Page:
Women's Groups Grade Bush Administration Record on Women's Issues
Leading women's groups released the third in a series of scorecards rating the Bush Administration on key issues affecting women internationally. The issues covered in this report card include women and the emergency AIDS relief plan and women's rights in Afghanistan and Iraq.
The report card's grades for the Bush Administration's record regarding the rights of women in Afghanistan were an "A" for rhetoric and a "D" for reality. Eleanor Smeal, president of the Feminist Majority, said, "Though women's rights are guaranteed in the Afghan Constitution, they are very fragile ... [The] provision in the Constitution stating that 'no law can be contrary to the beliefs and provisions of the sacred religion of Islam'...leaves women's rights vulnerable." In addition, Smeal stated, "The lack of security makes women's already fragile rights even weaker," pointing to the alarming reports that the Administration may arm reactionary militias to form a national guard and the insufficient number of peacekeeping troops throughout the country. Smeal urged the Bush Administration to immediately increase peacekeeping troops and reconstruction funding to a realistic level and to help establish a clear separation of church and state in Afghanistan.
The Bush Administration received an "A" for rhetoric and an "I" (Incomplete) for reality in regards to its work for women in Iraq. The scorecard notes that "women are under-represented in all decision making bodies controlled by the US Coalition Provisional Authority"; that the "US has failed to meet women's most basic need: personal security"; and that "without specific protections in the permanent constitution, Iraqi women's rights will be tenuous."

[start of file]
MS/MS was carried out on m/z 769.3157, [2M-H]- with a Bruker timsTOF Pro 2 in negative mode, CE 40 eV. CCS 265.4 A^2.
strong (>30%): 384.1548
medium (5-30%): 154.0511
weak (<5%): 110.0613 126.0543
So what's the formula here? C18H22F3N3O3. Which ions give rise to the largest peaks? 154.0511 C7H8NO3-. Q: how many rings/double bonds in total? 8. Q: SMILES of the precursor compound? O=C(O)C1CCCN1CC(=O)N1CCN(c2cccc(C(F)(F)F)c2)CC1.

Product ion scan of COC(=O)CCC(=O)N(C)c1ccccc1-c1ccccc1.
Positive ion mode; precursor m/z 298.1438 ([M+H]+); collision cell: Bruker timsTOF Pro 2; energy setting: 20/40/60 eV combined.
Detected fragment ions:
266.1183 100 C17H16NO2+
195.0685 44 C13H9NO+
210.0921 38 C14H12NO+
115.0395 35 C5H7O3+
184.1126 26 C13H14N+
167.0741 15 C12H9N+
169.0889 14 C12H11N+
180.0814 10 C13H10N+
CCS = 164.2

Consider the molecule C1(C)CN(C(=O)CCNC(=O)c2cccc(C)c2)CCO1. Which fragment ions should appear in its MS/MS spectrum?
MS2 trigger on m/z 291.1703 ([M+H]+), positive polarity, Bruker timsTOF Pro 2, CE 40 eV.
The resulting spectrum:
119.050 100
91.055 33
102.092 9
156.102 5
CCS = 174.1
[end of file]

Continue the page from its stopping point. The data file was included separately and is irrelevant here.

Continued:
In addition, the Bush Administration's approach to the AIDS "is under-funded, favors ideological approaches at the expense of best scientific practices, and fails to support comprehensive access to lifesaving information and technologies," according to the Global Scorecard.
The Feminist Majority, Women's Environment and Development Organization (WEDO), Center for Health and Gender Equity (CHANGE), and the Communications Consortium Media Center (CCMC) previously released scorecards on the Bush Administration in November and August.
8/28/2015 Alaska Court Protects Abortion Access for Low-Income Women - The Alaska Superior Court struck down a state law yesterday that would have severely limited abortion access for low-income women in Alaska.
The state's Superior Court also struck down a Department of Health and Social Services regulation that placed narrow specifications on Medicaid coverage for abortions, requiring that Medicaid-funded abortions be determined by a physician to be "medically necessary." Last year, the Center for Reproductive Rights, the American Civil Liberties Union, and Planned Parenthood sued on behalf of the Planned Parenthood of the Great Northwest, claiming that the narrow definition of "medically necessary" arbitrarily established conditions designed to restrict the ability of low-income women to access abortion services.
The law was temporarily blocked last July by an Alaskan state court judge.
Superior Court Judge John Suddock ordered yesterday that the state be blocked from implementing this regulation, ruling that it placed an undue burden on low-income women seeking abortion services in Alaska.
"By providing health care to all poor Alaskans except women who need abortions, the challenged regulation violates the state constitutional guarantee of 'equal rights, opportunities, and protection under the law'," the ruling read.
"We applaud the superior court for striing down these cruel restrictions on women's health and rights that violate the Alaska Constitution," said Chris Charbonneau, CEO of Planned Parenthood of the Great Northwest and the Hawaiian Islands. . . .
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This shift in Saudi law came in 2011, when a royal decree announced that women would be allowed to vote and run in local elections beginning in December of 2015. . . .